Pinnacle Studio 25 Ultimate review

Top software with great new video editing features

Screenshot of video editing software Pinnacle Studio 25
(Image: © Future)

TechRadar Verdict

Pinnacle Studio 25 is an incredible video editor, with many welcome and powerful new tools. If you’re looking for high-end video editing software, make sure you go with Pinnacle Studio 25 Ultimate. It offers professional post-production polish without subscription costs.


  • +

    Good value

  • +

    Great interface

  • +

    Easy to use tools

  • +

    Excellent improvements


  • -


  • -

    Glitchy and slow import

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Pinnacle Studio 25 Ultimate is the nec plus ultra video editing software from Corel. It’s essentially a professional-grade version of the company’s excellent consumer-level editor, VideoStudio

Top of the line in terms of features and capabilities, it’s one of the best alternatives to Adobe Premiere Pro. And there’s no subscriptions here - just a one-time purchase. 

We gave the last version an impressive 4-star review, highlighting it as a “great piece of software that will help you create complex projects with impressive modern tools that do a lot of the complex work for you, helping you focus on your creative side.”

Let’s explore some of the new features introduced since we last took this video editor out for a spin.

Screenshot of video editing software Pinnacle Studio 25

Pinnacle Studio’s Welcome screen includes useful tutorials which can teach you all about the tools contained within. (Image credit: Future)

More pixels

One big addition is one most might not notice or even need just yet, but it’s great to hear the Pinnacle Studio 25 now allows you to work with 8K video, offering compatibility with some of the latest phones and cameras out there. 

8K files might not be mainstream just yet, but the trend is inevitably moving in that direction. First, we had HD - which is pretty much universal now - and 4K is rapidly gaining ground. It’s good to know that when you start dabbling in 8K, your chosen video editing tool will be right there waiting for you.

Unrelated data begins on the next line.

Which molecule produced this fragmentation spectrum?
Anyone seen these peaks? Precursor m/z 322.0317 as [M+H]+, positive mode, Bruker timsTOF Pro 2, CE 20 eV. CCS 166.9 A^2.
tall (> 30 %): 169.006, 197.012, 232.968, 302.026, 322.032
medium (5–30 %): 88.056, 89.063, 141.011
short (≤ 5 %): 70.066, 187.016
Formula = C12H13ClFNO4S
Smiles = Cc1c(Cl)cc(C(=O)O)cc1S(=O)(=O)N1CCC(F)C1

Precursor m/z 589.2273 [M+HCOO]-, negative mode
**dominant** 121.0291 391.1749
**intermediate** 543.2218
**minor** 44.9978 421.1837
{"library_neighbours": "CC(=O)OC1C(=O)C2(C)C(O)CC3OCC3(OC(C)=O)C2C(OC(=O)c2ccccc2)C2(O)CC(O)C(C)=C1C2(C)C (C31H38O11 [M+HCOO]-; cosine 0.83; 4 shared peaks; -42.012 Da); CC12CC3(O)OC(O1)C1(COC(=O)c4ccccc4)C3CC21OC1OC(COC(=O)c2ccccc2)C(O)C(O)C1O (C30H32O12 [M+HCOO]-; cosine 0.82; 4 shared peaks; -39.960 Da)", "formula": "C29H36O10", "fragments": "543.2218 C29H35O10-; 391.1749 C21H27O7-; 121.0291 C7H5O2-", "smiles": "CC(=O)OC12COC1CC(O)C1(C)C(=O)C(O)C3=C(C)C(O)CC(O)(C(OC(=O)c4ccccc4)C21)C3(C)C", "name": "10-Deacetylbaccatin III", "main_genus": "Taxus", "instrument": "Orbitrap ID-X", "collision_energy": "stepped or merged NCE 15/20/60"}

Blend away 

If you’ve used a photo editor before, like Photoshop or one of the many Photoshop alternatives, you’ll be familiar with blend modes. These allow you to manipulate the dark and light parts of some images and blend them with another beneath it. 

You can now do this with moving images in Pinnacle’s video editor. These video effects work exactly as you’d expect, helping you get more creative and artistic with the project you’re working on, letting you play with light in ways that weren’t possible before. A great addition to this video editing software. 

Screenshot of video editing software Pinnacle Studio 25

Add a little artistic creativity to your project by making use of the new Blend Modes feature. (Image credit: Future)

Smart tracking

Motion Tracking is a big thing these days and any software for video editing worth its salt either already has it, or will be introducing this feature soon. Pinnacle Studio’s implementation is excellent.

It comes with clever masking tools that allow you to choose an object and refine the selection with great precision. The tracking option is done automatically for you but can take some time, and you also have tools to refine and repair said tracking afterwards should you need to.

The next phase is being able to control both the mask and the background separately, adding color correction and other filters, to create truly unique looks.

More advanced options allow you to completely remove the background, add text layers, even duplicate the masked object. It’s a powerful tool that works as advertised, and as expected.

Speaking of masks, those tools have been refined, making it even easier to select objects, using raster and vector shapes to perfect your masks. Using a mask to track an object as mentioned above is such a clever idea. We had fun experimenting with that feature.

Screenshot of video editing software Pinnacle Studio 25

Mask tracking is a great new tool, which allows you to have a lot of fun with your project, and make them look great to boot. (Image credit: Future)

It’s all about the base

Pinnacle Studio already had pretty good audio editing tools. You were already able to expand the audio section in the timeline and do a lot of your work there, like manipulating the audio of each layers, or even toggling keyframing to control the levels over time.